# Measurement of Modulator Chirp Factor and Fiber Dispersion

## Overview

The chirp factor of a modulator is defined as the ratio between the modulator output frequency modulation and amplitude modulation [1]:

where θ and Eout are phase and amplitude of electric field of the optical signal, respectively.

In an ideal Mach-Zehnder modulator with perfect power split between arms and driven with opposite voltages the chirp factor can be assumed equal to zero. There can be other sources of chirp such as asymmetry of construction between the upper and lower arms and applied reverse bias at the phase-shifters.

## Chirp Factor Measurement

The chirp factor as defined above is used in the industry to characterize spurious frequency modulation at the output of the modulator and can be measured directly, see for instance [2].

Modulator’s chirp factor and chromatic dispersion of the fiber are two of the parameters responsible for setting an upper limit of the fiber-optic system performance. Interplay between fiber nonlinearities and dispersion also impact the system performance. Both – modulator chirp factor and fiber dispersion - are input parameters for the modulator and nonlinear fiber models in Synopsys OptSim. These parameters are typically supplied by the manufacturers and easily available from the datasheets.

However, there are times when a user may want to measure chirp factor and fiber dispersion in response to design changes or operating conditions, such as temperature, reverse bias or mismatch in modulator arm-lengths. In this application note, we demonstrate a measurement method [2] that is applicable for measuring for both the chirp factor and the dispersion.

## Simulation Setup in Synopsys OptSim

The simulation setup for the measurement of modulator chirp (if dispersion is known) and fiber dispersion (if chirp factor is known) is shown in Figure 1.

Figure 1:  Schematic of the measurement setup for modulator chirp factor and fiber dispersion

The setup measures small-signal frequency response of the modulator, fiber and detector as described in Ref[2]. The detector is an ideal, noise-less photodiode with responsivity of 1 A/W. The fiber is 100-km long, and the nonlinearity in the fiber is ignored. A C-band laser (1547-nm wavelength) is used in the setup although the method is also applicable to O- and L-bands. The fiber dispersion is 16.8 ps/nm.km.

## Operating Principle of the Measurement Setup

The small-signal analysis of the setup reveals that the resonance frequencies fu in detected spectrum follow the following law [2]:

where:
α is modulator chirp factor, fu is frequency of the uth null, L is length of the fiber, D is the dispersion parameter of the fiber, λ is center wavelength of the laser, and c is the speed of light.

The modulator chirp factor α and fiber dispersion D are related to the first null (i.e., u=0) of the transfer function:

The above expressions can be used to calculate modulator chirp factor if dispersion parameter is known, and dispersion if the modulator chirp factor is known.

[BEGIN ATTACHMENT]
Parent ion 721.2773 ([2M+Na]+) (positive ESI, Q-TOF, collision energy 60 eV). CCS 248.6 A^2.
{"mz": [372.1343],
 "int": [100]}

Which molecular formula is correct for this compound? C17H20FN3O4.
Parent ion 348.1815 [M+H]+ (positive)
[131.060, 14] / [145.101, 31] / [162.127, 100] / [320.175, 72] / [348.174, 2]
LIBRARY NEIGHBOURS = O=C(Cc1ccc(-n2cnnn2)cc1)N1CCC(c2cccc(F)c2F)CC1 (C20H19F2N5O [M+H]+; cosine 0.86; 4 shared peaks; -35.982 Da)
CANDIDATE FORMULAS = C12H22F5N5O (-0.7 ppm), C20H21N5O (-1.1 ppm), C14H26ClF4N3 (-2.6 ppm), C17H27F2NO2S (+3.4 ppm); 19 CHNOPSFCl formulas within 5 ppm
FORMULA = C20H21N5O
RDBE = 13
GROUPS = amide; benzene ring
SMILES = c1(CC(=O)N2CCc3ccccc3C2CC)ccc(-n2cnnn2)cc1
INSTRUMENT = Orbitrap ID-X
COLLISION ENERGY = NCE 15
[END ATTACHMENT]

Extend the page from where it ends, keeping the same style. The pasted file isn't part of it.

## Discussion and Results

In this application note, we (i) perform a parameter scan over modulator chirp factor α, (ii) observe the first resonance frequency of the transfer function, (iii) use it to calculate the values of the chirp factor, and (iv) compare them with the scanned values.

Click on the “Scan” button to run the simulation. After the simulation is over, double-click the spectrum analyzer to view RF spectra for different values of modulator chirp factor (Fig. 2).

Figure 2:  Detected signal spectra for different values of modulator chirp factor

As can be seen in the spectra of Fig. 2, the first resonance frequencies for chirp factors 0, 2 and 4 respectively are 6.12-GHz, 7.98-GHz, and 8.3-GHz. Using these values to calculate chirp factor gives us Table 1.

 Observed Null Scanned Value of α Calculated Value of α 6.12-GHz 0 0.0073 7.98-GHz 2 2.02 8.3-GHz 4 4.1

Table 1:  Calculating modulator chirp factor from observed first frequency-nulls

As we can see, values of the modulator chirp factor used in the simulation match very well with the calculated values of the chirp factor using observed resonance nulls in the analytical expression [B].

In this application note, we used a pre-supplied library model of the Mach-Zehnder modulator (MZM) in the simulation setup. Instead, an MZM can also be constructed from two phase shifter models, each using effective index vs. applied voltage data files in order to observe the effect of bias voltage on the modulator chirp factor. A slight mismatch in the MZM arm-lengths can also cause chirping.

The same simulation setup and measurement method can be used to measure dispersion of the fiber using equation [C] when the modulator chirp factor is known.

## References

1. F. Koyoma, and K. Iga, “Frequency Chirping in External Modulators,” J. Lightwave Technol., vol. 6, pp. 87-92, 1988.
2. F. Devaux, Y. Sorel, and J. F. Kerdiles, “Simple Measurement of Fiber Dispersion and Chirp Parameter of Intensity Modulated Light Emitter,” J. Lightwave Technol., vol. 11, pp. 1937-40, 1993.